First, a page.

often felt at the loss of some noble comrade whose life blood had gone forth for the cause we were defending upon the other. Leaving Lynchburg for Charlottesville and standing on the platform of the car and looking toward the hills of Appomattox, the scenes of the ‘surrender of Lee to Grant’ April 9, 1865, came vividly to mind. For a long time forgotten as a dream, they reappeared with lifelike freshness. That was a panorama to stir the soul to its deepest depths. Lee, with his grand army of Northern Virginia reduced to about 8,000 infantry and 2,000 cavalry and artillery, hungry almost to famishing, having been for days without rations, ill clad but resolute to the last, on that Sunday morning that will be immortal in history, found the army of General Grant (numbering about 100,000) investing every road near us, leaving only surrender or inevitable destruction. The smoke of battle drifted away, the booming guns were hushed. White flags of truce appeared. Along the road which our line of battle crossed, while our men were resting on the ground, General Lee rode forth with some members of his staff, passing our command—the Second Georgia battalion—and it was whispered along the line, ‘our grand old hero has gone to the front to make terms for our surrender.’ Doubt, sadness, gloom, settled upon our hearts. Two hours, perhaps, or more and our General came riding slowly back. Soon as he reached our line, many of the soldiers gathered about him, and eager inquiries from numbers of them came, ‘General, are we surrendered?’ The answer seemed to give him pain. ‘Yes, my men, you are surrendered. The odds against us was too great. I would not lead you into fruitless slaughter. Private property will be respected; officers will retain their side arms and horses. All will be paroled and transported to your homes, and may you find your families and loved ones well. Good-bye, my men, good-bye.’ With tears flowing down his face, and dropping his bridle reins on his horse's neck, shaking hands right and left, he rode out from our midst, and the face of one of the grandest heroes of all time we never saw again. Old soldiers, battle-scarred by many fields of blood and carnage, dropped on the ground and wept. May the patriotism, self-sacrifice, toil and blood, so nobly lavished by both sides in that fearful war, become the common heritage of a united, just, generous, and noble people.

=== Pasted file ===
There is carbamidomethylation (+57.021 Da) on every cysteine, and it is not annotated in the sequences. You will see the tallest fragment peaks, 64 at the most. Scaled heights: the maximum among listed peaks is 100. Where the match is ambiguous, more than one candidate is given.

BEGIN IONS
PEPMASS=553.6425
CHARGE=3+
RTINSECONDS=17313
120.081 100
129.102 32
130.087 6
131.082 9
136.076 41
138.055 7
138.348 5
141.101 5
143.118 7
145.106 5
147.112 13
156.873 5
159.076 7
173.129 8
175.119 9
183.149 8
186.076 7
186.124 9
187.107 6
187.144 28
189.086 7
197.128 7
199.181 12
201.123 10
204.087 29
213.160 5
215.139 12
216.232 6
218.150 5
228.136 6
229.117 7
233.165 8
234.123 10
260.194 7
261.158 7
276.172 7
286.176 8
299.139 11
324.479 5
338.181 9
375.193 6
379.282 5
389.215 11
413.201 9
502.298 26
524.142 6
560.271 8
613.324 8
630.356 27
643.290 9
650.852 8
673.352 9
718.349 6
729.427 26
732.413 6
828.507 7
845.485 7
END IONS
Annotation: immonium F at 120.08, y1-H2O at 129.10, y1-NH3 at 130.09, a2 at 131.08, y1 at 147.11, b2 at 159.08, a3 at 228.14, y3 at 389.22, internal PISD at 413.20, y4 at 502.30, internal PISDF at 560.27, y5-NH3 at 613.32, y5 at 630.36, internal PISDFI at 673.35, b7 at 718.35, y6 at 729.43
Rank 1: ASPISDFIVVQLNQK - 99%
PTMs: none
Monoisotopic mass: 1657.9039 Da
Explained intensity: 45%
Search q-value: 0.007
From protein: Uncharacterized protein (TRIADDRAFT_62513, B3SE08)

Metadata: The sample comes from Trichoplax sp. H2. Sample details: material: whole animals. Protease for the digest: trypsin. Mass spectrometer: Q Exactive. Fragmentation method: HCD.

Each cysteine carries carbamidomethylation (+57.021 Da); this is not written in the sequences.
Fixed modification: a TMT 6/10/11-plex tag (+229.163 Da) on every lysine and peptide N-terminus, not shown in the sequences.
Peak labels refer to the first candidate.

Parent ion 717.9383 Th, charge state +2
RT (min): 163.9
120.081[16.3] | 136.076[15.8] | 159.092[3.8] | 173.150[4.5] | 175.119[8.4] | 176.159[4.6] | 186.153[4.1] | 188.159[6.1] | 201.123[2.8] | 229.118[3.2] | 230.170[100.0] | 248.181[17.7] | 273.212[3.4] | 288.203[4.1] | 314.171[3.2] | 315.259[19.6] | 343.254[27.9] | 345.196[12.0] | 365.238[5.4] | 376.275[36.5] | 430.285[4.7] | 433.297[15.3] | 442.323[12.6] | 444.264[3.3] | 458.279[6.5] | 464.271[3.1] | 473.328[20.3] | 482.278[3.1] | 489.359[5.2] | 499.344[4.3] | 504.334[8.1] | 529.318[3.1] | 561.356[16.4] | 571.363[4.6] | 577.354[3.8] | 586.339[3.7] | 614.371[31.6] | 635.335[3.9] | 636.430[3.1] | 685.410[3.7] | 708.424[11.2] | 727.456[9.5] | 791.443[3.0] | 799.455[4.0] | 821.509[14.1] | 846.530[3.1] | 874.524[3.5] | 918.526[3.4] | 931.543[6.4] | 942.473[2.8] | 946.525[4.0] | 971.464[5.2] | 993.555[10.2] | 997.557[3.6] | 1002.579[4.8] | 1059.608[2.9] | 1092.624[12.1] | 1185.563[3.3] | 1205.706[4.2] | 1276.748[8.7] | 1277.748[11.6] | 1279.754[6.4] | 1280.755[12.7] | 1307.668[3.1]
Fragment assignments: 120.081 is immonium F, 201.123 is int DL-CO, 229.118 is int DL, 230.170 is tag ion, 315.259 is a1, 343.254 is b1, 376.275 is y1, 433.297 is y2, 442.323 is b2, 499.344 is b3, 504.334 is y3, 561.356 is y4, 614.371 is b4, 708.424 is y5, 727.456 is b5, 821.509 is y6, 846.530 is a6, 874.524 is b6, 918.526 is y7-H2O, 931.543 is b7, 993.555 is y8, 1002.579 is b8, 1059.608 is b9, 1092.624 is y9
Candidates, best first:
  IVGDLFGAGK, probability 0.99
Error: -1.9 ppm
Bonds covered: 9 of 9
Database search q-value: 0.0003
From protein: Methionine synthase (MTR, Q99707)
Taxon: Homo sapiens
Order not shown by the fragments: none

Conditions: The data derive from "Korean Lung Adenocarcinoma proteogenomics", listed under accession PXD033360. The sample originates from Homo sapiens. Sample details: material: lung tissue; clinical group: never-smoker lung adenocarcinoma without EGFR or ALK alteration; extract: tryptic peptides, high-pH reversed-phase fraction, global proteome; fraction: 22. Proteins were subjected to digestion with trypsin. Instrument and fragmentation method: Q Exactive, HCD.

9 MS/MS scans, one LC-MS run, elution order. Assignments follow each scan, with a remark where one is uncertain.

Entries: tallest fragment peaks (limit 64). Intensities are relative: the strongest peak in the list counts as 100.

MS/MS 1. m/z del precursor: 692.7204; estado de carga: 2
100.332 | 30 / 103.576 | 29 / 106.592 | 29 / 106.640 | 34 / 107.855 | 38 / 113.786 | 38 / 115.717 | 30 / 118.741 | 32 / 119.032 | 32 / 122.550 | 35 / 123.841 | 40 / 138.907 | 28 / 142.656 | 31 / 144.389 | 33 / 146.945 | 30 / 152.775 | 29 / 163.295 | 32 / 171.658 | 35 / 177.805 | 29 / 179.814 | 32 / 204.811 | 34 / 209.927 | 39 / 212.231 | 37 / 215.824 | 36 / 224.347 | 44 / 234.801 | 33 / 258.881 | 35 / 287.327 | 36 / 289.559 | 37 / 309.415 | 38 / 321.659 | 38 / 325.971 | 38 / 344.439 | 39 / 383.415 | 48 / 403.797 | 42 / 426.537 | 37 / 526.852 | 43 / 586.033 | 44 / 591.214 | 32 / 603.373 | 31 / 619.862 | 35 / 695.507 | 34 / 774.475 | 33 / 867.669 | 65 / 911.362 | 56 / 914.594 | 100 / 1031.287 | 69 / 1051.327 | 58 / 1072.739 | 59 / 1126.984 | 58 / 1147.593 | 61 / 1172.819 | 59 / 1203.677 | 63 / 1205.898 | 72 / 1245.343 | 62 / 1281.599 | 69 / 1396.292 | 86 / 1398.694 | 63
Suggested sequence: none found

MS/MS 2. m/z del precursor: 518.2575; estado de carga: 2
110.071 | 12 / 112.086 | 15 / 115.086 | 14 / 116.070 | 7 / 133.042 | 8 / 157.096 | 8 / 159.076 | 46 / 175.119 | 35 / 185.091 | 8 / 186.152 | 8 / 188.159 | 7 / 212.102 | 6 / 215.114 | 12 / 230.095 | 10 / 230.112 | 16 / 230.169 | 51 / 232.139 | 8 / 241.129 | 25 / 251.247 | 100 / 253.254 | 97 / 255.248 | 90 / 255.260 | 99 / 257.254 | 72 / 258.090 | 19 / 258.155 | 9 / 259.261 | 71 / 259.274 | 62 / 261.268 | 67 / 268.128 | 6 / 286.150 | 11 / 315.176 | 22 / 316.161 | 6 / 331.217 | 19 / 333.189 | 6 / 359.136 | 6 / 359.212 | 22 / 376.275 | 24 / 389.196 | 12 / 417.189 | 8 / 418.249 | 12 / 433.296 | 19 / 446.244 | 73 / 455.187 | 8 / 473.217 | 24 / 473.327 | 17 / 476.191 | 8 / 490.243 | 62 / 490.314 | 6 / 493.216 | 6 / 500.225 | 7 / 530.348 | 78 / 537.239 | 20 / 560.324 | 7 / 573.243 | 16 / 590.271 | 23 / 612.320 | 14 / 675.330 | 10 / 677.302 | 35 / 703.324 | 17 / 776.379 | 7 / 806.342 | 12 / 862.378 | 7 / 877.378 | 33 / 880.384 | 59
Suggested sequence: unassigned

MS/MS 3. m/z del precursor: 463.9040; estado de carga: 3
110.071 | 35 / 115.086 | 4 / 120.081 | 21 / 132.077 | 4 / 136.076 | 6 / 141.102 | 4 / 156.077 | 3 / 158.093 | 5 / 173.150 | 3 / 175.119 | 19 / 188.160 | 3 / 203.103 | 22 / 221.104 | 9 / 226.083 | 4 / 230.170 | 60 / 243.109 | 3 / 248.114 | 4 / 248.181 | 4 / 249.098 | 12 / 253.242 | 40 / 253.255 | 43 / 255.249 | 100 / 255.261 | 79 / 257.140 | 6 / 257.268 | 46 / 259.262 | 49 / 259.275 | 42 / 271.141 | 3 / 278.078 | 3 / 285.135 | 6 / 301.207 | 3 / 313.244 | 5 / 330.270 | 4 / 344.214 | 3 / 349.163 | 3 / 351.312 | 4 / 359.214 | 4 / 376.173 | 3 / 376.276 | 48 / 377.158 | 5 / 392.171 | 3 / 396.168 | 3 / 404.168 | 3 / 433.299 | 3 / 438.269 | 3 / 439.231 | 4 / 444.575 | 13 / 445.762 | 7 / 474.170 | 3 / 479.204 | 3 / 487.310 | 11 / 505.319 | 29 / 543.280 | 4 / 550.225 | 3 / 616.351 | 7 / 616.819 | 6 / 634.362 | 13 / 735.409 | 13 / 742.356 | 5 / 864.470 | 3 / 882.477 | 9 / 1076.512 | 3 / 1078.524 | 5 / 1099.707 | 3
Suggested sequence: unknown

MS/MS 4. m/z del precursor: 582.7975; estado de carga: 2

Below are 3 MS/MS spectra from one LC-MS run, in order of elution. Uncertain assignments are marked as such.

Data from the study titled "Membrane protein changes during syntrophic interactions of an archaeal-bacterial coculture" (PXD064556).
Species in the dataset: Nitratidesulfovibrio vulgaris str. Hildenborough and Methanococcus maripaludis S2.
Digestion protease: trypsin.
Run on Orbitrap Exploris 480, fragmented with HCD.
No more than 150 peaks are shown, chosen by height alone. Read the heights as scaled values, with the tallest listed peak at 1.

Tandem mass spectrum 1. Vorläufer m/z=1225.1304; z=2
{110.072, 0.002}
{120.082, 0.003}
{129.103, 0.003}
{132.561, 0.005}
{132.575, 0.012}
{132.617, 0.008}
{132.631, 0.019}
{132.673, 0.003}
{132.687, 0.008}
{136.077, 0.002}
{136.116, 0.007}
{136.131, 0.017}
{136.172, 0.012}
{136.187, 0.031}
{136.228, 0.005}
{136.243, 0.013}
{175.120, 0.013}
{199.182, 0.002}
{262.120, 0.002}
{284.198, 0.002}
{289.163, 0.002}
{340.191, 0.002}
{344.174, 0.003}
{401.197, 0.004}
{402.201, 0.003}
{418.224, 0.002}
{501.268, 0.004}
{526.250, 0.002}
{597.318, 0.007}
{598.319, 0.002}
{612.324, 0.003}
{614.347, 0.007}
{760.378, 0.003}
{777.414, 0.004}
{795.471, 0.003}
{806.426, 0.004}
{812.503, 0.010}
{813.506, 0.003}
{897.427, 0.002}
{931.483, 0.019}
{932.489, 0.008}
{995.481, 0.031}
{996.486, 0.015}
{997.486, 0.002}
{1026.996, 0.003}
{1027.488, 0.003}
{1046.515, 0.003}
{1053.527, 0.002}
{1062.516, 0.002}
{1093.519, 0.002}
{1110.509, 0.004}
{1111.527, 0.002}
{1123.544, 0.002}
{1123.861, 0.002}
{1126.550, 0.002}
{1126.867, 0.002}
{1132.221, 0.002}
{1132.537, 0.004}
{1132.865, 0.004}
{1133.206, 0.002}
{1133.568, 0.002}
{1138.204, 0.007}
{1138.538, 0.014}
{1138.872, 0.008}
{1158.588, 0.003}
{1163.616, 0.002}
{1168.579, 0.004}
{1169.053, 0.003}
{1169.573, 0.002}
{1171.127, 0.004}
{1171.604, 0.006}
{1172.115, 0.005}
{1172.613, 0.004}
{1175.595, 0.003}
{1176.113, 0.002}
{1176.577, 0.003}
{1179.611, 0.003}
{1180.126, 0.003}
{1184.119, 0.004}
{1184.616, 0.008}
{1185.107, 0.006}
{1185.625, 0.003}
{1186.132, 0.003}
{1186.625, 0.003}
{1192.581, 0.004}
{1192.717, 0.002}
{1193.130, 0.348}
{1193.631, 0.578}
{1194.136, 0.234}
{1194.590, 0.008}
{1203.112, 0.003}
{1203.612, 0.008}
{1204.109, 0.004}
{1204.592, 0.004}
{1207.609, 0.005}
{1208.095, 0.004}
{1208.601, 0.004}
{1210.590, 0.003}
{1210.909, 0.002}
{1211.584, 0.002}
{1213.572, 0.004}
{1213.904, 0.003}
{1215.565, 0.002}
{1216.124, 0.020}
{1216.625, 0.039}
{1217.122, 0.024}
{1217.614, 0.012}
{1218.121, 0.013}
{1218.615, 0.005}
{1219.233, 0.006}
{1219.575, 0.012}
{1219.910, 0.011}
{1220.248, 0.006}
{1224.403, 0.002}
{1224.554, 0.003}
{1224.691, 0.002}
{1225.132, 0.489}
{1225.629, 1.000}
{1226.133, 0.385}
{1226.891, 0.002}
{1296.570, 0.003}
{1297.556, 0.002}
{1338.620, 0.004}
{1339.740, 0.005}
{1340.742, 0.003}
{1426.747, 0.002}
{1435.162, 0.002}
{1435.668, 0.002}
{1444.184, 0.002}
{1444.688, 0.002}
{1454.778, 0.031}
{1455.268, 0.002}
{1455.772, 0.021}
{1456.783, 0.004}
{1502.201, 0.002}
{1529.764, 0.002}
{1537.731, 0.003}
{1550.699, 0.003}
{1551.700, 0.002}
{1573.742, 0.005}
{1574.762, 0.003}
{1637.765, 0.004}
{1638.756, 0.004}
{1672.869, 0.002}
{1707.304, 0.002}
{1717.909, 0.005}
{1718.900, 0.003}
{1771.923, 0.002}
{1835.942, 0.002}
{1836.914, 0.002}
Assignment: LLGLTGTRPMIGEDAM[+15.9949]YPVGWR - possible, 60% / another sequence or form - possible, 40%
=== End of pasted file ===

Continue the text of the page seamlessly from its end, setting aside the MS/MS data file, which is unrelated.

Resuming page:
This text is part of:
Table of Contents:
The Virginia, or Merrimac : her real projector.
Another account of the fight.
The forces engaged.
The old Texas brigade, [from the Richmond times, September 22 , 1891 .]
Major Jackson of the V. M. I.
The Confederate Veterans.
Capture of generals Crook and Kelly of the Federal army.
Recollections of General Earl Van Dorn .
The First North Carolina Volunteers and the battle of Bethel .
The First regiment ( N. C. ) Volunteers. [ Western Democrat , May 28 , 1861 .]
Thanksgiving service on the Virginia , March 10 , 1862 .
Mrs. Henrietta H. Morgan . [from the Louisville, Ky. , courier Journal, September 9 , 1891 .]
A plan to escape
General Thomas J. Jackson .
Characteristics of Jackson as described by his Chief surgeon , Dr. Hunter M'Guire .
The Valley after Kernstown .
Oil-Cloth coat in which Jackson received his mortal wound.
An impressive scene.
Social life in Richmond during the war. [from the Cosmopolitan , December , 1891 .
The Nineteenth of January .
Jefferson Davis .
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